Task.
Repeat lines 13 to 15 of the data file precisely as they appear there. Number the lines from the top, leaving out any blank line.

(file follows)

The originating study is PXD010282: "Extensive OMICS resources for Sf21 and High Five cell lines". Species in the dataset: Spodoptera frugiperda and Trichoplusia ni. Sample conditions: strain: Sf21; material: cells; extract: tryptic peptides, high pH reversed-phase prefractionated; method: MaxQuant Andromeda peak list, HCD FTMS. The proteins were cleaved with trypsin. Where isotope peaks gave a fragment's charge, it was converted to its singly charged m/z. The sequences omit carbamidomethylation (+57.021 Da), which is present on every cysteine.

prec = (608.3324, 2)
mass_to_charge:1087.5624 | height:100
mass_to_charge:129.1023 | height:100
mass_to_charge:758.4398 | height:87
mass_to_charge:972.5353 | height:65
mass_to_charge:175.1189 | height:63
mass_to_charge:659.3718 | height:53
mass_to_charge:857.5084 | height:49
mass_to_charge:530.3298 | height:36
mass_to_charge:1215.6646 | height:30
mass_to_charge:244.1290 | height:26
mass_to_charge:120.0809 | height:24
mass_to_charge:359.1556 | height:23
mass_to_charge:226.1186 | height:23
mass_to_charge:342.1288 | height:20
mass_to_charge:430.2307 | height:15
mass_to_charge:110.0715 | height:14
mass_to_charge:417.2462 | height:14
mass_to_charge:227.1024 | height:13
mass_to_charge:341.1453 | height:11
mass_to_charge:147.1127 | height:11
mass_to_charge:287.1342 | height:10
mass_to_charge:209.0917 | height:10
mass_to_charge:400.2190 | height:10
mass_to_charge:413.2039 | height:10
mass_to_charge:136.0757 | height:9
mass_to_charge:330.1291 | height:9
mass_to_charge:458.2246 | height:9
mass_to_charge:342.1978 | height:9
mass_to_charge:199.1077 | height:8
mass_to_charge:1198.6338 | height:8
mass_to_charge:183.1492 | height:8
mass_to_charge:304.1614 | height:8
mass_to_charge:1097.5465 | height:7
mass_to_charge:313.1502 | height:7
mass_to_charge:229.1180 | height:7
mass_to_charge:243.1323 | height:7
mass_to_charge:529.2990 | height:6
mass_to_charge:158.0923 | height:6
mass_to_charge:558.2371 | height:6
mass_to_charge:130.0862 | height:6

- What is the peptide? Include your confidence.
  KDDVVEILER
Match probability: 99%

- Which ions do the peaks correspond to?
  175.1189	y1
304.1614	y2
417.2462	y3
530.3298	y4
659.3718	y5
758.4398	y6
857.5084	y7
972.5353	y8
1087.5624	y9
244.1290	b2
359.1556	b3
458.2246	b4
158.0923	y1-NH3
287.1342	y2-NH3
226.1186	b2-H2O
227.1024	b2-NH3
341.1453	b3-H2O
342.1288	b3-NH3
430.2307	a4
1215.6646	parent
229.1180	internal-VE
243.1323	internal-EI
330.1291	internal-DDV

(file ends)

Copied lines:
mass_to_charge:120.0809 | height:24
mass_to_charge:359.1556 | height:23
mass_to_charge:226.1186 | height:23